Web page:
Cows and dairy products have been part of human existence for almost 10,000 years. In this episode, we focus on not taking our 4-legged friends for granted and imagining the nutritional, environmental and social consequences of a world without dairy cattle.
The synergy between humans and cows is deeply rooted in history and year by year, it becomes stronger. Dairy products provide humans with 39 essential nutrients, turning milk into one of the most precious and highly consumed food. In fact, as FAO reports, in 2020 the global milk production reached 860 million tonnes, within that more than 80% was produced by dairy cattle. In addition, despite their unavoidable but decreasing GHG release, cows’ role in the ecosystem and circular bioeconomy is gaining importance. So, what would happen if these animals and consequently dairy products, no longer existed?
The incomparable nutrient richness of cow’s milk
The first consequences to be outlined are those on human health. Though before starting, it is necessary to understand what milk is from a nutritive perspective.
Milk represents one of the most affordable nutrient-dense food for humans whose importance, within a balanced diet, cannot be ignored. Besides being among the largest providers of energy, dairy products also supply significantly high-quality protein and micronutrients, including:
Thanks to this nutrient richness, not only is dairy labelled by FAO as an important component of a healthy diet, but it is also scientifically related to positive health outcomes, clearly displayed in the infographics below:
Therefore, not surprisingly, milk can contribute to the UN Sustainable Development Goal “Zero Hunger”, aiming to achieve global food security and poverty reduction through the supply of dairy products, showing itself to be a lifesaver in those regions of the world where high-quality protein is scarce.
With this backdrop, the disappearance of cow’s milk from the human diet would unavoidably mean a decrease in energy and essential nutrients availability, which should be sought in other products, through a careful and detailed eating pattern.
This process could be harder than it seems. In fact, replacing dairy milk with plant-based one, may not measure up nutritionally. For example, almond and rice milk contain, respectively, 98% and 92% less protein than cow’s milk.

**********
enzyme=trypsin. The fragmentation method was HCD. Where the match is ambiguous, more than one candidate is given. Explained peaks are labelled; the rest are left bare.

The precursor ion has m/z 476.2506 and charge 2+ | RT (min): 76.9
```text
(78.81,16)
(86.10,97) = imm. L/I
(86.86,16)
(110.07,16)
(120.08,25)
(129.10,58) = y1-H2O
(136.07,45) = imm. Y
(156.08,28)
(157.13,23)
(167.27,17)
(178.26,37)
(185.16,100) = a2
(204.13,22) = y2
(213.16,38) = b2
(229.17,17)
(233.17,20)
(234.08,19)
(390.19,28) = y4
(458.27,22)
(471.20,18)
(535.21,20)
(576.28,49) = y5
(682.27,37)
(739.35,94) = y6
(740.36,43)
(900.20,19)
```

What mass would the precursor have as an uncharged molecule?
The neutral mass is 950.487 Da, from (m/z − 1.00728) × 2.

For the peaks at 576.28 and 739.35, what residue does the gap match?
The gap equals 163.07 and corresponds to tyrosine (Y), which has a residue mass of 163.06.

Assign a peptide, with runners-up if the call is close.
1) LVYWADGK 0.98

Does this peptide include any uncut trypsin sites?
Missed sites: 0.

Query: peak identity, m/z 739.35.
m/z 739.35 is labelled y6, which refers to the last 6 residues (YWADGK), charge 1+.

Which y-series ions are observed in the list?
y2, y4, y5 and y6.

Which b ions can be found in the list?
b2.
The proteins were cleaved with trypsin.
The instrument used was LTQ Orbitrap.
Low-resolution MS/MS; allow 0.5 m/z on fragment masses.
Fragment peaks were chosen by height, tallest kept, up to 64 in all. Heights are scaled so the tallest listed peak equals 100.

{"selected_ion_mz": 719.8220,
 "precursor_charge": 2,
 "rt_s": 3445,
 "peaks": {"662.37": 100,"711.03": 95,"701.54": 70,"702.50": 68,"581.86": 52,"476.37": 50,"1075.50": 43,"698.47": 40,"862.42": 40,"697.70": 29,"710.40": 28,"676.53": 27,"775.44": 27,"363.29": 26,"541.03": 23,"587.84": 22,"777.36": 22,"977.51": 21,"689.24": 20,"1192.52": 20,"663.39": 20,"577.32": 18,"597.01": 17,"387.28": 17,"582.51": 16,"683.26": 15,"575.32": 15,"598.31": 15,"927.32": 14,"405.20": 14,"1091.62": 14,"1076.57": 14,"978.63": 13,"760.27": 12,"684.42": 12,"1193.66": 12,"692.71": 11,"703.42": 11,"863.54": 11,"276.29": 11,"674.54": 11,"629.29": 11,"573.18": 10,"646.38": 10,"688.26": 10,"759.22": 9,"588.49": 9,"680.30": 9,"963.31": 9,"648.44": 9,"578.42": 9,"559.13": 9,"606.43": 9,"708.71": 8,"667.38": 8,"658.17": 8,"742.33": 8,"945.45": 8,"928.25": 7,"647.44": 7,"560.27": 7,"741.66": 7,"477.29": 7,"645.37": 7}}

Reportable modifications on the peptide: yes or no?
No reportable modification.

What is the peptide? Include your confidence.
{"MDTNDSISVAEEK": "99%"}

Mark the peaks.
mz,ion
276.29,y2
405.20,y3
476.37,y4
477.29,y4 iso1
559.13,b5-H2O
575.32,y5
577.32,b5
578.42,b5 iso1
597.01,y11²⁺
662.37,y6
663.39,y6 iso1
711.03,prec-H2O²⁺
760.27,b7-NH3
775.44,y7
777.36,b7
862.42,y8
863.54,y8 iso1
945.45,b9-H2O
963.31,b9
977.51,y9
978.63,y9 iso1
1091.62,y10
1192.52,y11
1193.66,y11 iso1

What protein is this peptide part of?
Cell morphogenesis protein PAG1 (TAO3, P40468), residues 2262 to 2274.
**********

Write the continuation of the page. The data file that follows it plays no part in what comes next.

The consequences would be even more severe in the world’s poorest nations, where reliable research and valid alternatives to cow’s milk might not be available. The data shows that in developing countries, mainly subsisting on vegetarian diets, the rates of wasting and malnutrition are demonstrably higher than in regions with regular access to dairy. These issues would therefore become more and more prevalent, due to the drastic deterioration of protein quality.
No more cows, no more natural fertilizers
From health implications, we now shift our focus to the environmental considerations. Here there are three main impacts to be explored:
A society without cows: breaking the co-existence after 10.000 years
Among the major impacts of a world without cows, there would also be an aftermath on society, both from an economic and cultural perspective.
Approximately one billion people worldwide derive their livelihoods from dairy farms or the dairy industry and, in many rural regions, cattle are the main source of income.
Dairy farming also contributes to female emancipation. In developing countries, in fact, women can own livestock and are involved in the collection, processing and marketing of dairy products. Moreover, 37 million female leaders run dairy farms around the world.
Therefore, losing dairy cows would also mean threatening a delicate balance within society, leading to severe consequences for the economy, as well.
After witnessing the key role that dairy cattle have been playing for 10.000 years and the dramatic impact of their disappearance from our planet, our biggest advice is to be grateful for your precious herd and take the maximum care of them. Remember that healthy and well-treated cows provide a high-quality milk for equally outstanding products, and this Italian farm is a perfect example. Make also sure not to miss our next blog episode, it will be helpful, too!
Date: 22 February 2021